A short but beautiful hike in the Charmlee Wilderness Park, a 530 acre park on the coastal bluffs in Malibu. Beautiful grassy meadows, coastal scrub, and live oak are all highlights in this park, which also has some historic ranch ruins and a great little nature center on coastal California wildlife. There are plenty of trail options in this park, ranging from easy to moderate, as well as some ranger-led hikes. Don’t overlook Charmlee!
Charmlee also offers several ranger and docent led hikes throughout the year, including Full Moon Hikes, astronomy hikes, bug nights, wildflower hikes, and even a twilight marshmallow-roasting hike. Call ahead at (310) 457-7247 or visit their web site to see what’s offered.
On a blustery Sunday afternoon, I made a last-minute trip out to Malibu to take advantage of the sunny and clear weather, and was not disappointed by Charmlee Wilderness Park.
While the name may imply something larger than the park’s 530 acres and 9 total miles of trail, the Charmlee Wilderness Park is a great place to spend some time outside when you’re looking for amazing coastal views and long stretches of grassy meadow, or just don’t have time for a longer trail or drive to the trailhead.
After parking at the lot, you can explore the small but excellent Nature Center to get some history of the area, or just head south on the Old Ranch Road, which starts out paved but very quickly turns into a beautiful oak and sycamore-shaded dirt road.
This stretch of the trail meanders to the south, passing more of the rolling meadows and entering a small stretch of live oak woodland, which provides some nice shade and a pleasant contrast to the more open aspects of the rest of the park. Shortly after this, the trail, above a bluff overlooking the Pacific Ocean, and then meets back up with the Meadow Ranch Trail at the site of an old reservoir at the 1.4 mile mark … which provides a great view of the entire meadow all in one piece.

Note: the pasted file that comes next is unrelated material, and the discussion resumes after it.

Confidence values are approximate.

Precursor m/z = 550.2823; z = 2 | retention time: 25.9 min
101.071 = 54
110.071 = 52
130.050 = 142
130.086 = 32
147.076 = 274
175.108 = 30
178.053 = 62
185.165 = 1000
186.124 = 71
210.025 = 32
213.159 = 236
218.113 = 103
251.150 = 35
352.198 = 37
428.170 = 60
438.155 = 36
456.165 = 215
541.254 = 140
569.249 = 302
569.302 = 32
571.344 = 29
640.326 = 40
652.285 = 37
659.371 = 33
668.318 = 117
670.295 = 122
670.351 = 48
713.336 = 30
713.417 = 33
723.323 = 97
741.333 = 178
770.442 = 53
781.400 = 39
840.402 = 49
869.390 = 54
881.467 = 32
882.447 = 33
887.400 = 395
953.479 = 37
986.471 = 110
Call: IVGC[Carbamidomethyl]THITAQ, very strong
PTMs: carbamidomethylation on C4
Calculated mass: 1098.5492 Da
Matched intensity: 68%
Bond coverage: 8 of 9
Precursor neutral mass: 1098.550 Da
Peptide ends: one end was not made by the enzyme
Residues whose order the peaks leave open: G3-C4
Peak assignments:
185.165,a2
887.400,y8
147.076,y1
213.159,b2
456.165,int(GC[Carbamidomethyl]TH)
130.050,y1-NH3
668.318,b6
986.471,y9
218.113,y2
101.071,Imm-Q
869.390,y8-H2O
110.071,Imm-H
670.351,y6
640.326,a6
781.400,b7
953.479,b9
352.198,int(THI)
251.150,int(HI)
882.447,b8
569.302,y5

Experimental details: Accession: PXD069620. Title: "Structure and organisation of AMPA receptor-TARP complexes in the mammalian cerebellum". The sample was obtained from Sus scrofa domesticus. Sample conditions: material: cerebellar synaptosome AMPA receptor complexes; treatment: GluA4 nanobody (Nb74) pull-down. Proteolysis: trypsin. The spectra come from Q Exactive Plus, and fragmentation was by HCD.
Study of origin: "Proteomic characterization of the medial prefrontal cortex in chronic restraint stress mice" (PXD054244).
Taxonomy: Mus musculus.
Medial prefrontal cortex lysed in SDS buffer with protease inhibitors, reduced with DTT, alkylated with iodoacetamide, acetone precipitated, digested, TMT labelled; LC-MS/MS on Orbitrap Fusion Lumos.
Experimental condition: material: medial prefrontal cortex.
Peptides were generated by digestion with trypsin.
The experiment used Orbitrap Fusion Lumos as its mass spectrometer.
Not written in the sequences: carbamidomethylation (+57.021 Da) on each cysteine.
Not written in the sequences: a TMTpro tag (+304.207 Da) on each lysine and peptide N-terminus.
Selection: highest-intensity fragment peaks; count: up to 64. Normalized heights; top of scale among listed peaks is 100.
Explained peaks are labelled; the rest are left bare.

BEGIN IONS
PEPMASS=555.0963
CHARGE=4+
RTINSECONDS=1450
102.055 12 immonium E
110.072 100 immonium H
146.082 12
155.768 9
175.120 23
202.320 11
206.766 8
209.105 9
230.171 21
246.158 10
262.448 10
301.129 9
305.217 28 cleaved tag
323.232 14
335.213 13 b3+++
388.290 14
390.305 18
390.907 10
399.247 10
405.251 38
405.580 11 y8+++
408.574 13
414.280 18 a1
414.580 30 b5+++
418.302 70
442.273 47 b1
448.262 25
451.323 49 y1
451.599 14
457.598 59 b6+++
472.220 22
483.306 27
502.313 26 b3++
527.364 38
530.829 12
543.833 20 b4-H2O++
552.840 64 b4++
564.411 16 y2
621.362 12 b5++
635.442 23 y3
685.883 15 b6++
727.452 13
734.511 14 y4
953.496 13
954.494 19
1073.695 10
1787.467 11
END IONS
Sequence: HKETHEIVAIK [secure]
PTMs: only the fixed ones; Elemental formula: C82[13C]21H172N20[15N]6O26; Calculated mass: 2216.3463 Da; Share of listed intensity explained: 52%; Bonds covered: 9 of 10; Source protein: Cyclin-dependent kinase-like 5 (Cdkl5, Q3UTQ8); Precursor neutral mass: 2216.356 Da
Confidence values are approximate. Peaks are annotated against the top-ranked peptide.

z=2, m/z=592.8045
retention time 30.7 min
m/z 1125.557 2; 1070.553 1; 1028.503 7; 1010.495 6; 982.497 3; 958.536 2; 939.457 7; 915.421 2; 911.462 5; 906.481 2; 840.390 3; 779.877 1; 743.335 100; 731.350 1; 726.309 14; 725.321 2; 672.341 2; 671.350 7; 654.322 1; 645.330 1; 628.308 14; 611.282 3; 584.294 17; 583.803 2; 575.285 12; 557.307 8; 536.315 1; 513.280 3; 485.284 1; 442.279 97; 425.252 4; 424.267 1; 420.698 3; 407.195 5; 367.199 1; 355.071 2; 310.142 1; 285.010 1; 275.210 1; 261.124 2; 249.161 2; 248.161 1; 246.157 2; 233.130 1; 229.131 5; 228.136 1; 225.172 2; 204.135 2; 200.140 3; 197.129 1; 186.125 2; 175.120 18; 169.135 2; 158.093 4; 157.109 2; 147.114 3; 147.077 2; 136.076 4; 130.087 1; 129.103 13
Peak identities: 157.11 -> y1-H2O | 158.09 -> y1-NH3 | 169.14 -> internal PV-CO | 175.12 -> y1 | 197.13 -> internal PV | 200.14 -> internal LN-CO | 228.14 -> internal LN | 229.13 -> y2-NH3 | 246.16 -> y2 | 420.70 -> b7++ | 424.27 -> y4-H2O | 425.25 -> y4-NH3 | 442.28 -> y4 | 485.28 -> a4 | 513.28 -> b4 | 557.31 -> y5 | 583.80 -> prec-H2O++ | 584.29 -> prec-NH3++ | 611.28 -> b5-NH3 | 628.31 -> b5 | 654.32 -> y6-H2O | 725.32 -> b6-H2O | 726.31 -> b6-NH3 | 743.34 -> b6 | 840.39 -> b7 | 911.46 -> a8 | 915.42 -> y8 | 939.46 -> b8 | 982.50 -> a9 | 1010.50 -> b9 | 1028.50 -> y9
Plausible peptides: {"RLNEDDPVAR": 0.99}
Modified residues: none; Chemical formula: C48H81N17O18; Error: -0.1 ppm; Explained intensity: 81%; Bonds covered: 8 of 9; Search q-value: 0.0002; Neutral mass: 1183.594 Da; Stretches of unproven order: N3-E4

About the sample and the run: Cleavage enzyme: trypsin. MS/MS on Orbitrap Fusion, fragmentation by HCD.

From the reservoir, ignore the main Meadow Ranch Trail unless you want to call it a day, and instead keep to the far left, heading northwest toward an old water pump. At the pump, you will see a faint trail heading off toward the ocean — this is the most rugged and overgrown stretch of trail (though still not very bad), and provides some great views of the Pacific as well as some runs through tall grass. Head down this route!
This is the part of the trail where you really want to do a tick check every few minutes … make sure your legs are secure before you hit the really tall grass, and be sure to do a quick visual once you’ve stepped back into the oak woodlands around the 2.1 mile mark.
After you’ve made it to the junction with the Meadow Woodland Trail, veer to the right and rejoin with the fire road, this time heading left back toward the trailhead.
At the intersection with the Old Ranch Road, be sure to take a quick left into the wooded area to check out the foundations of the old ranch house, then return down the Old Ranch Road to the trailhead and Nature Center.
… oh, and if you visit during the spring, you might get to see some amazing wildflowers on display …
Excellent for the most part. Trails are not always marked with signs or names, but they are very easy to spot in the surrounding meadowlands and difficult to lose unless you start wandering off on your own. The looping section of trail between the water pump and the Meadow Woodland Trail is the only partially overgrown area on this loop, and it's the only place I had a bunch of ticks try to hitch a ride with me. Be sure to wear long pants with tucked-in socks, and check for ticks frequently if you're hiking through tall grasses.
From the South: From the 10 and CA-1 in Santa Monica, travel north on the PCH for 24.2 miles, passing Zuma and Robert Meyer Beaches. Turn right onto Encinal Canyon Road. The entrance to the park will be 3.8 miles down the road, on your left. Day-use fee required.